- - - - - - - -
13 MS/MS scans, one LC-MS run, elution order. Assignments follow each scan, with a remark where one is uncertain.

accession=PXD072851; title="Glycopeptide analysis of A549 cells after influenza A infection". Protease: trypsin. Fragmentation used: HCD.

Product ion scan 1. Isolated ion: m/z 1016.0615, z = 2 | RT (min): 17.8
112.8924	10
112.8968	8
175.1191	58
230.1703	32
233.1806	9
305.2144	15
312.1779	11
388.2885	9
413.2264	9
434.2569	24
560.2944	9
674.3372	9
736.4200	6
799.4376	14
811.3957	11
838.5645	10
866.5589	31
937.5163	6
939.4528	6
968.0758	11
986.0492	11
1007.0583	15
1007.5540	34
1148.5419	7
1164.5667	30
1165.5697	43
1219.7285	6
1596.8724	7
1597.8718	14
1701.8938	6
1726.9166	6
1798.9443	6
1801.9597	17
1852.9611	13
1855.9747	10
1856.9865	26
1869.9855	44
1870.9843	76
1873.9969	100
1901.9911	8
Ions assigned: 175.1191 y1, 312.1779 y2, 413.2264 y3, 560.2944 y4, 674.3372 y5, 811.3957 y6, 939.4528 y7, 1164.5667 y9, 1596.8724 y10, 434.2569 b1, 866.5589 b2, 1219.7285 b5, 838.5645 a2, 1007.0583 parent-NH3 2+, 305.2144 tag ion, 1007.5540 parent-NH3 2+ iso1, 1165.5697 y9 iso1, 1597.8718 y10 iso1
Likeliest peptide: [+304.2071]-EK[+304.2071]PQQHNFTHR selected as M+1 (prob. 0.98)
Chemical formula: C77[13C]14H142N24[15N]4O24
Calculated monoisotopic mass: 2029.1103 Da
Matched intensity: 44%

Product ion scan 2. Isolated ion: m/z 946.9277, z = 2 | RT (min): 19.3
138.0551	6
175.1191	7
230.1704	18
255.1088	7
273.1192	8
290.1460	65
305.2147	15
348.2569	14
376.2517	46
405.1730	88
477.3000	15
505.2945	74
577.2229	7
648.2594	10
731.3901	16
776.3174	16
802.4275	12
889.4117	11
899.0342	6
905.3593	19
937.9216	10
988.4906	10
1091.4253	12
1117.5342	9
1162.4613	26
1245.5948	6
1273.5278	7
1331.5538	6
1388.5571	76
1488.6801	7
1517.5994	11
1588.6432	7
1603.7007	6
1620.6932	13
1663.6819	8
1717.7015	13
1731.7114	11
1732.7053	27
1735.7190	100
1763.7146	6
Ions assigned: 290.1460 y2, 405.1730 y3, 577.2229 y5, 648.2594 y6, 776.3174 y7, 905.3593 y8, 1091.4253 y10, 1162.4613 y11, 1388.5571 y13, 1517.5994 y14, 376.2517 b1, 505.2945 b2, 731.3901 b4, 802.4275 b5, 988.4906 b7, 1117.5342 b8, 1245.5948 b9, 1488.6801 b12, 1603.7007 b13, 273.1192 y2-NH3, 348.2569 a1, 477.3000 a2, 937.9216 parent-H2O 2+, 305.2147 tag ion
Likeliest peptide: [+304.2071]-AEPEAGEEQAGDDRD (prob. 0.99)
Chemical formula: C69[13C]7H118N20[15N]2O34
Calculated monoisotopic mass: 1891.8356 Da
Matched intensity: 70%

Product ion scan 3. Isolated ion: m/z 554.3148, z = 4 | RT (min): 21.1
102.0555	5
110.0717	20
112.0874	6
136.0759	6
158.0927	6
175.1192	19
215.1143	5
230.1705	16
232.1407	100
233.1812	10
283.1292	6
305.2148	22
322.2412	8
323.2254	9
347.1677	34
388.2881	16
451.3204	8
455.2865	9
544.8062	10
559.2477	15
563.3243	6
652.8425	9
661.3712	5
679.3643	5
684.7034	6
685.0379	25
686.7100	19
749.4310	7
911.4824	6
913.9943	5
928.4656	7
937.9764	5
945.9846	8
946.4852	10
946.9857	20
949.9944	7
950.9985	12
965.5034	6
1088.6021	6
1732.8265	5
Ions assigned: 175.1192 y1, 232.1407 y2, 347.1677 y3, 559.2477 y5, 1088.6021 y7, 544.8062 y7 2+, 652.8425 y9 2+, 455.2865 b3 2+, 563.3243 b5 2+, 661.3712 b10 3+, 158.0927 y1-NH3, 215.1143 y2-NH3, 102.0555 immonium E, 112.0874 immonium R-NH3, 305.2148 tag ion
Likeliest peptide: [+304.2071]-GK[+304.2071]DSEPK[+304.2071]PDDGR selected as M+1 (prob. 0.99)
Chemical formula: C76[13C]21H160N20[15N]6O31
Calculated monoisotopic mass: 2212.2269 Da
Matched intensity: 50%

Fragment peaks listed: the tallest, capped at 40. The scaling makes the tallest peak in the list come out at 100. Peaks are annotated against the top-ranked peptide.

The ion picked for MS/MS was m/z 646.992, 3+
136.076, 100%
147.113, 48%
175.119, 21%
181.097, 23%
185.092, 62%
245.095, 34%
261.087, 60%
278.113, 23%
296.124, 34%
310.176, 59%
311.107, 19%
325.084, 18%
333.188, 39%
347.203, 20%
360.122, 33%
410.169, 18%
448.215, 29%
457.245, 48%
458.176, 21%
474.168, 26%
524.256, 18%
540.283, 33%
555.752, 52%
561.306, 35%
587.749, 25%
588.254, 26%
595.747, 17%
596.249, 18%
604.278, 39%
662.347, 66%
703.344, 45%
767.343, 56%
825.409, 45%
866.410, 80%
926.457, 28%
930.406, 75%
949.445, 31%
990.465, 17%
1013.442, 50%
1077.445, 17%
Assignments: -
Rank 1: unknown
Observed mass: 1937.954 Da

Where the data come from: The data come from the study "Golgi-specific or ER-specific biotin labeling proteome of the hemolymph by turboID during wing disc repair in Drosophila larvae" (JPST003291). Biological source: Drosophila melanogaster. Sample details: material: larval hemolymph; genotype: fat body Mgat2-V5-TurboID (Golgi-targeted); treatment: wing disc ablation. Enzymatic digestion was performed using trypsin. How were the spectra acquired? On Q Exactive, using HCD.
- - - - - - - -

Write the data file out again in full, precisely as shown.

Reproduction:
13 MS/MS scans, one LC-MS run, elution order. Assignments follow each scan, with a remark where one is uncertain.

accession=PXD072851; title="Glycopeptide analysis of A549 cells after influenza A infection". Protease: trypsin. Fragmentation used: HCD.

Product ion scan 1. Isolated ion: m/z 1016.0615, z = 2 | RT (min): 17.8
112.8924	10
112.8968	8
175.1191	58
230.1703	32
233.1806	9
305.2144	15
312.1779	11
388.2885	9
413.2264	9
434.2569	24
560.2944	9
674.3372	9
736.4200	6
799.4376	14
811.3957	11
838.5645	10
866.5589	31
937.5163	6
939.4528	6
968.0758	11
986.0492	11
1007.0583	15
1007.5540	34
1148.5419	7
1164.5667	30
1165.5697	43
1219.7285	6
1596.8724	7
1597.8718	14
1701.8938	6
1726.9166	6
1798.9443	6
1801.9597	17
1852.9611	13
1855.9747	10
1856.9865	26
1869.9855	44
1870.9843	76
1873.9969	100
1901.9911	8
Ions assigned: 175.1191 y1, 312.1779 y2, 413.2264 y3, 560.2944 y4, 674.3372 y5, 811.3957 y6, 939.4528 y7, 1164.5667 y9, 1596.8724 y10, 434.2569 b1, 866.5589 b2, 1219.7285 b5, 838.5645 a2, 1007.0583 parent-NH3 2+, 305.2144 tag ion, 1007.5540 parent-NH3 2+ iso1, 1165.5697 y9 iso1, 1597.8718 y10 iso1
Likeliest peptide: [+304.2071]-EK[+304.2071]PQQHNFTHR selected as M+1 (prob. 0.98)
Chemical formula: C77[13C]14H142N24[15N]4O24
Calculated monoisotopic mass: 2029.1103 Da
Matched intensity: 44%

Product ion scan 2. Isolated ion: m/z 946.9277, z = 2 | RT (min): 19.3
138.0551	6
175.1191	7
230.1704	18
255.1088	7
273.1192	8
290.1460	65
305.2147	15
348.2569	14
376.2517	46
405.1730	88
477.3000	15
505.2945	74
577.2229	7
648.2594	10
731.3901	16
776.3174	16
802.4275	12
889.4117	11
899.0342	6
905.3593	19
937.9216	10
988.4906	10
1091.4253	12
1117.5342	9
1162.4613	26
1245.5948	6
1273.5278	7
1331.5538	6
1388.5571	76
1488.6801	7
1517.5994	11
1588.6432	7
1603.7007	6
1620.6932	13
1663.6819	8
1717.7015	13
1731.7114	11
1732.7053	27
1735.7190	100
1763.7146	6
Ions assigned: 290.1460 y2, 405.1730 y3, 577.2229 y5, 648.2594 y6, 776.3174 y7, 905.3593 y8, 1091.4253 y10, 1162.4613 y11, 1388.5571 y13, 1517.5994 y14, 376.2517 b1, 505.2945 b2, 731.3901 b4, 802.4275 b5, 988.4906 b7, 1117.5342 b8, 1245.5948 b9, 1488.6801 b12, 1603.7007 b13, 273.1192 y2-NH3, 348.2569 a1, 477.3000 a2, 937.9216 parent-H2O 2+, 305.2147 tag ion
Likeliest peptide: [+304.2071]-AEPEAGEEQAGDDRD (prob. 0.99)
Chemical formula: C69[13C]7H118N20[15N]2O34
Calculated monoisotopic mass: 1891.8356 Da
Matched intensity: 70%

Product ion scan 3. Isolated ion: m/z 554.3148, z = 4 | RT (min): 21.1
102.0555	5
110.0717	20
112.0874	6
136.0759	6
158.0927	6
175.1192	19
215.1143	5
230.1705	16
232.1407	100
233.1812	10
283.1292	6
305.2148	22
322.2412	8
323.2254	9
347.1677	34
388.2881	16
451.3204	8
455.2865	9
544.8062	10
559.2477	15
563.3243	6
652.8425	9
661.3712	5
679.3643	5
684.7034	6
685.0379	25
686.7100	19
749.4310	7
911.4824	6
913.9943	5
928.4656	7
937.9764	5
945.9846	8
946.4852	10
946.9857	20
949.9944	7
950.9985	12
965.5034	6
1088.6021	6
1732.8265	5
Ions assigned: 175.1192 y1, 232.1407 y2, 347.1677 y3, 559.2477 y5, 1088.6021 y7, 544.8062 y7 2+, 652.8425 y9 2+, 455.2865 b3 2+, 563.3243 b5 2+, 661.3712 b10 3+, 158.0927 y1-NH3, 215.1143 y2-NH3, 102.0555 immonium E, 112.0874 immonium R-NH3, 305.2148 tag ion
Likeliest peptide: [+304.2071]-GK[+304.2071]DSEPK[+304.2071]PDDGR selected as M+1 (prob. 0.99)
Chemical formula: C76[13C]21H160N20[15N]6O31
Calculated monoisotopic mass: 2212.2269 Da
Matched intensity: 50%

Fragment peaks listed: the tallest, capped at 40. The scaling makes the tallest peak in the list come out at 100. Peaks are annotated against the top-ranked peptide.

The ion picked for MS/MS was m/z 646.992, 3+
136.076, 100%
147.113, 48%
175.119, 21%
181.097, 23%
185.092, 62%
245.095, 34%
261.087, 60%
278.113, 23%
296.124, 34%
310.176, 59%
311.107, 19%
325.084, 18%
333.188, 39%
347.203, 20%
360.122, 33%
410.169, 18%
448.215, 29%
457.245, 48%
458.176, 21%
474.168, 26%
524.256, 18%
540.283, 33%
555.752, 52%
561.306, 35%
587.749, 25%
588.254, 26%
595.747, 17%
596.249, 18%
604.278, 39%
662.347, 66%
703.344, 45%
767.343, 56%
825.409, 45%
866.410, 80%
926.457, 28%
930.406, 75%
949.445, 31%
990.465, 17%
1013.442, 50%
1077.445, 17%
Assignments: -
Rank 1: unknown
Observed mass: 1937.954 Da

Where the data come from: The data come from the study "Golgi-specific or ER-specific biotin labeling proteome of the hemolymph by turboID during wing disc repair in Drosophila larvae" (JPST003291). Biological source: Drosophila melanogaster. Sample details: material: larval hemolymph; genotype: fat body Mgat2-V5-TurboID (Golgi-targeted); treatment: wing disc ablation. Enzymatic digestion was performed using trypsin. How were the spectra acquired? On Q Exactive, using HCD.